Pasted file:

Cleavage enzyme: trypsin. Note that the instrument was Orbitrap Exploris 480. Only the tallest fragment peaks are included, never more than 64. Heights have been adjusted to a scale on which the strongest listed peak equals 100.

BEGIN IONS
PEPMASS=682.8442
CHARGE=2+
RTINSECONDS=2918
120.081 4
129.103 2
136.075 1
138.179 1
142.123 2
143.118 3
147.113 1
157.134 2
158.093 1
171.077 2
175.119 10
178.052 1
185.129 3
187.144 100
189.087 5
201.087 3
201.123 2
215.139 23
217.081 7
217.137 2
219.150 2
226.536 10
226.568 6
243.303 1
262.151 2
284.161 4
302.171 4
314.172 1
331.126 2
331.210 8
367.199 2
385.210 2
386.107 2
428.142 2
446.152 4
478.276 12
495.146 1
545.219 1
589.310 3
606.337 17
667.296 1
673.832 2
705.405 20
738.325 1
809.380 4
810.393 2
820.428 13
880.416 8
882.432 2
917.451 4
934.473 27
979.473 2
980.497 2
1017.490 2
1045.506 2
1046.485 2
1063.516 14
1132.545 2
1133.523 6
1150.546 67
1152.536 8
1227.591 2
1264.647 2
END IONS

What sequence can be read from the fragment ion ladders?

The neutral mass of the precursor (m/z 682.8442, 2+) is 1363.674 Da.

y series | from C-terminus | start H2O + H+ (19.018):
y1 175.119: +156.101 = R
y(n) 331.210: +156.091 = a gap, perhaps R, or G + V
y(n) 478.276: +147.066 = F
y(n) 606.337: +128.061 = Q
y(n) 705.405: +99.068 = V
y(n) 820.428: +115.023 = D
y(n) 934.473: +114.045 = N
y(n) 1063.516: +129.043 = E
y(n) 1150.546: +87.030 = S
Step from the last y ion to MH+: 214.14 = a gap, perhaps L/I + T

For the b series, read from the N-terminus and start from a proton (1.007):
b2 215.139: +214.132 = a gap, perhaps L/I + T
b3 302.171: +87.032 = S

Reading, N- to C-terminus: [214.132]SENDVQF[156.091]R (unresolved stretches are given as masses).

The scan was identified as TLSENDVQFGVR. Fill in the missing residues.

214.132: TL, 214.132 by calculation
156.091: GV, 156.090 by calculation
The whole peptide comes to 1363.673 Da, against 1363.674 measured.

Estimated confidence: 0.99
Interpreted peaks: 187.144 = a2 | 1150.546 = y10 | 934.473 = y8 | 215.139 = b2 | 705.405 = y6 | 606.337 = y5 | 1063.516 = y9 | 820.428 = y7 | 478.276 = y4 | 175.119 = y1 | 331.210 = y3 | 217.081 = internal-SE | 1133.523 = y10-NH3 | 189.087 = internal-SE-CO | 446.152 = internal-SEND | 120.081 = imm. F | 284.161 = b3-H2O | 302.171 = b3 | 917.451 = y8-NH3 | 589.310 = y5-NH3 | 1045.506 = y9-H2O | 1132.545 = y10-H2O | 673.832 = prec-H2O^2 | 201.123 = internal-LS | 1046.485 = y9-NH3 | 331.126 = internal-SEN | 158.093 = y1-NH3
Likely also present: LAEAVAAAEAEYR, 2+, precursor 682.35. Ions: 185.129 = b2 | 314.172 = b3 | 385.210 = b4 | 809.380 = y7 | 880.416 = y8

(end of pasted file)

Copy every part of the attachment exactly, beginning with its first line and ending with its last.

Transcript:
Cleavage enzyme: trypsin. Note that the instrument was Orbitrap Exploris 480. Only the tallest fragment peaks are included, never more than 64. Heights have been adjusted to a scale on which the strongest listed peak equals 100.

BEGIN IONS
PEPMASS=682.8442
CHARGE=2+
RTINSECONDS=2918
120.081 4
129.103 2
136.075 1
138.179 1
142.123 2
143.118 3
147.113 1
157.134 2
158.093 1
171.077 2
175.119 10
178.052 1
185.129 3
187.144 100
189.087 5
201.087 3
201.123 2
215.139 23
217.081 7
217.137 2
219.150 2
226.536 10
226.568 6
243.303 1
262.151 2
284.161 4
302.171 4
314.172 1
331.126 2
331.210 8
367.199 2
385.210 2
386.107 2
428.142 2
446.152 4
478.276 12
495.146 1
545.219 1
589.310 3
606.337 17
667.296 1
673.832 2
705.405 20
738.325 1
809.380 4
810.393 2
820.428 13
880.416 8
882.432 2
917.451 4
934.473 27
979.473 2
980.497 2
1017.490 2
1045.506 2
1046.485 2
1063.516 14
1132.545 2
1133.523 6
1150.546 67
1152.536 8
1227.591 2
1264.647 2
END IONS

What sequence can be read from the fragment ion ladders?

The neutral mass of the precursor (m/z 682.8442, 2+) is 1363.674 Da.

y series | from C-terminus | start H2O + H+ (19.018):
y1 175.119: +156.101 = R
y(n) 331.210: +156.091 = a gap, perhaps R, or G + V
y(n) 478.276: +147.066 = F
y(n) 606.337: +128.061 = Q
y(n) 705.405: +99.068 = V
y(n) 820.428: +115.023 = D
y(n) 934.473: +114.045 = N
y(n) 1063.516: +129.043 = E
y(n) 1150.546: +87.030 = S
Step from the last y ion to MH+: 214.14 = a gap, perhaps L/I + T

For the b series, read from the N-terminus and start from a proton (1.007):
b2 215.139: +214.132 = a gap, perhaps L/I + T
b3 302.171: +87.032 = S

Reading, N- to C-terminus: [214.132]SENDVQF[156.091]R (unresolved stretches are given as masses).

The scan was identified as TLSENDVQFGVR. Fill in the missing residues.

214.132: TL, 214.132 by calculation
156.091: GV, 156.090 by calculation
The whole peptide comes to 1363.673 Da, against 1363.674 measured.

Estimated confidence: 0.99
Interpreted peaks: 187.144 = a2 | 1150.546 = y10 | 934.473 = y8 | 215.139 = b2 | 705.405 = y6 | 606.337 = y5 | 1063.516 = y9 | 820.428 = y7 | 478.276 = y4 | 175.119 = y1 | 331.210 = y3 | 217.081 = internal-SE | 1133.523 = y10-NH3 | 189.087 = internal-SE-CO | 446.152 = internal-SEND | 120.081 = imm. F | 284.161 = b3-H2O | 302.171 = b3 | 917.451 = y8-NH3 | 589.310 = y5-NH3 | 1045.506 = y9-H2O | 1132.545 = y10-H2O | 673.832 = prec-H2O^2 | 201.123 = internal-LS | 1046.485 = y9-NH3 | 331.126 = internal-SEN | 158.093 = y1-NH3
Likely also present: LAEAVAAAEAEYR, 2+, precursor 682.35. Ions: 185.129 = b2 | 314.172 = b3 | 385.210 = b4 | 809.380 = y7 | 880.416 = y8